• Campsite type: Tents, RVs, car camping
  • RV hookups: No

“Great place for a picnic or camping. Went here with my son and it was the best 2 days we have ever had. You can go fishing from your tent. It’s that good of a place,” gushes Nathan T. on Google.

If you’re looking for a convenient campground near the city, it’s tough to beat Nunns Park. You’ll be less than five minutes from the city, and the rushing waters of the Provo River do a decent job at drowning out the sound of passing cars.

Nunns Park is a first-come first-serve campground, offering 19 campsites for tents, car camping, and RVs. The campground provides picnic tables, campfire rings, restrooms, and fresh water for campers.

Nunns Park is a great place to take the kids thanks to an adjacent playground, plenty of open space to play frisbee, and a number of easy, family-friendly trails. Rent some tubes and spend the day floating down the river, or bring your fishing gear and spend the morning fly fishing. 

Timpooneke Campground

 

 
 
 
 
 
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Why you should camp here: A photogenic campground on the edge of the Mount Timpanogos Wilderness Area, and the ideal basecamp for Timpanogos summit adventures.

  • Reservations accepted: Yes
  • Best seasons: Summer
  • Campsite type: Tents, RVs, car camping
  • RV hookups: No

“One of my favorite campgrounds in all of Utah. There’s a nice river running through and easy access to a lot of trails,” declares Adam D. on The Outbound Collective.

When you’re ready to summit Mount Timpanogos, head to the Timpooneke Campground on the north side of the mountain. With an early start, you can bag one of the most iconic peaks in Utah Valley in a single day.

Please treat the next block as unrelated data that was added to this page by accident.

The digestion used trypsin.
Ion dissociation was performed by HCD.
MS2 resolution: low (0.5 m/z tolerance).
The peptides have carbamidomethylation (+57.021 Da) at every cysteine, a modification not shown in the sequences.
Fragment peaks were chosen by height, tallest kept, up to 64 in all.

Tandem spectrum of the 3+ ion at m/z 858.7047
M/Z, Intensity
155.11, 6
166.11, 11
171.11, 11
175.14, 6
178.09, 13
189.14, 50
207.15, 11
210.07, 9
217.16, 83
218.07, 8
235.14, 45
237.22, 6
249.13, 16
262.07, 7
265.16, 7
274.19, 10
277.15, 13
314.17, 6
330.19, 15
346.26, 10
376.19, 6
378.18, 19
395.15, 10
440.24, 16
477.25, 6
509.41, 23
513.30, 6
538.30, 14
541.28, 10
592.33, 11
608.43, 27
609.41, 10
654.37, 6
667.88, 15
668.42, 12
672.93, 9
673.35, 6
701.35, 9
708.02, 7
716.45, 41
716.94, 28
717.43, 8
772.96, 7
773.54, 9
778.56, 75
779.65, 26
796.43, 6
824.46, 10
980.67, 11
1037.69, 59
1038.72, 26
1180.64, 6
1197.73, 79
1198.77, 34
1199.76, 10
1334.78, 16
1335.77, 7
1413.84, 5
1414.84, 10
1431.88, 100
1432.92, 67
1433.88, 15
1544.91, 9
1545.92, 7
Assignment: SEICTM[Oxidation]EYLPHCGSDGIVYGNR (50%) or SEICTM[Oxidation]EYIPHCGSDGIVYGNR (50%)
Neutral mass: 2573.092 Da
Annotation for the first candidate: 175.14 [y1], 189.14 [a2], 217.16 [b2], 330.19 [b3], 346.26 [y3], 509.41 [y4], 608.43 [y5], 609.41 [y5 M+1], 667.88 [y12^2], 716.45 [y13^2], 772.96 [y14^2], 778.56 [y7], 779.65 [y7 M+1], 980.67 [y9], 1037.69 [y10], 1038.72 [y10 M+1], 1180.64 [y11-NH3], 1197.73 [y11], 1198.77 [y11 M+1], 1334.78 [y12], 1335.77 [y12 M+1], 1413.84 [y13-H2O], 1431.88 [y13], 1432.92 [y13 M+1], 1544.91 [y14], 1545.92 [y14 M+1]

Of course, the Timpooneke Campground isn’t just for peak baggers. The Mount Timpanogos Wilderness is teeming with wildlife, and there are enough backcountry trails to keep hikers, mountain bikers, and equestrian riders happy for days.

The Timpooneke Campground offers 27 campsites, nine of which are equestrian-friendly with horse corrals. The campsites feature picnic tables, utility tables, and campfire rings, and the campground provides fresh water and vault toilets.

Scenic views are abundant at 7,400 feet, starting with the campground itself. Timpooneke features a stream, beaver pond, and riparian area within the campground, and you’ll be surrounded by a beautiful mix of aspen, fir, and spruce forest.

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Little Mill Campground

 

 
 
 
 
 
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Why you should camp here: Gorgeous scenery, excellent fly fishing, and easy access to Timpanogos Cave National Monument.

  • Reservations accepted: Yes
  • Best seasons: Summer, fall
  • Campsite type: Tents, RVs, car camping
  • RV hookups: No

“[The campsites] have a nice fire ring, nice picnic table, bathrooms, and lots of shade and room. Most are creekside or close enough to the creek that you can hear it. You are close to the road, [but] the creek sounds drown out the road,” describes Brad B. on The Dyrt.

You’ll find the Little Mill Campground on the banks of a babbling creek in American Fork Canyon. It’s a local favorite for anglers, as American Fork Creek boasts some of the best fly fishing in the state.

Campsites at Mill Creek feature a picnic table and fire ring, and the campground provides drinking water and vault toilets. The campsites are well-shaded under the forest of maple, oak, and aspen, a combination that makes for a brilliant display of fall foliage in autumn.

Wildlife viewing is a popular activity around here, as are hiking and mountain biking. If you’re up for a challenge, head down the road to Timpanogos Cave National Monument. It’s a grueling climb, but it’s worth it for the magnificent views and a guided tour through the fascinating caves.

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Mount Timpanogos Campground

 

 
 
 
 
 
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Why you should camp here: Soak in the views at 7,600 feet on the eastern slope of Mount Timpanogos, then strap on your hiking boots and hit the Aspen Grove Trail.

  • Reservations accepted: Yes
  • Best seasons: Summer
  • Campsite type: Tents, RVs, car camping
  • RV hookups: No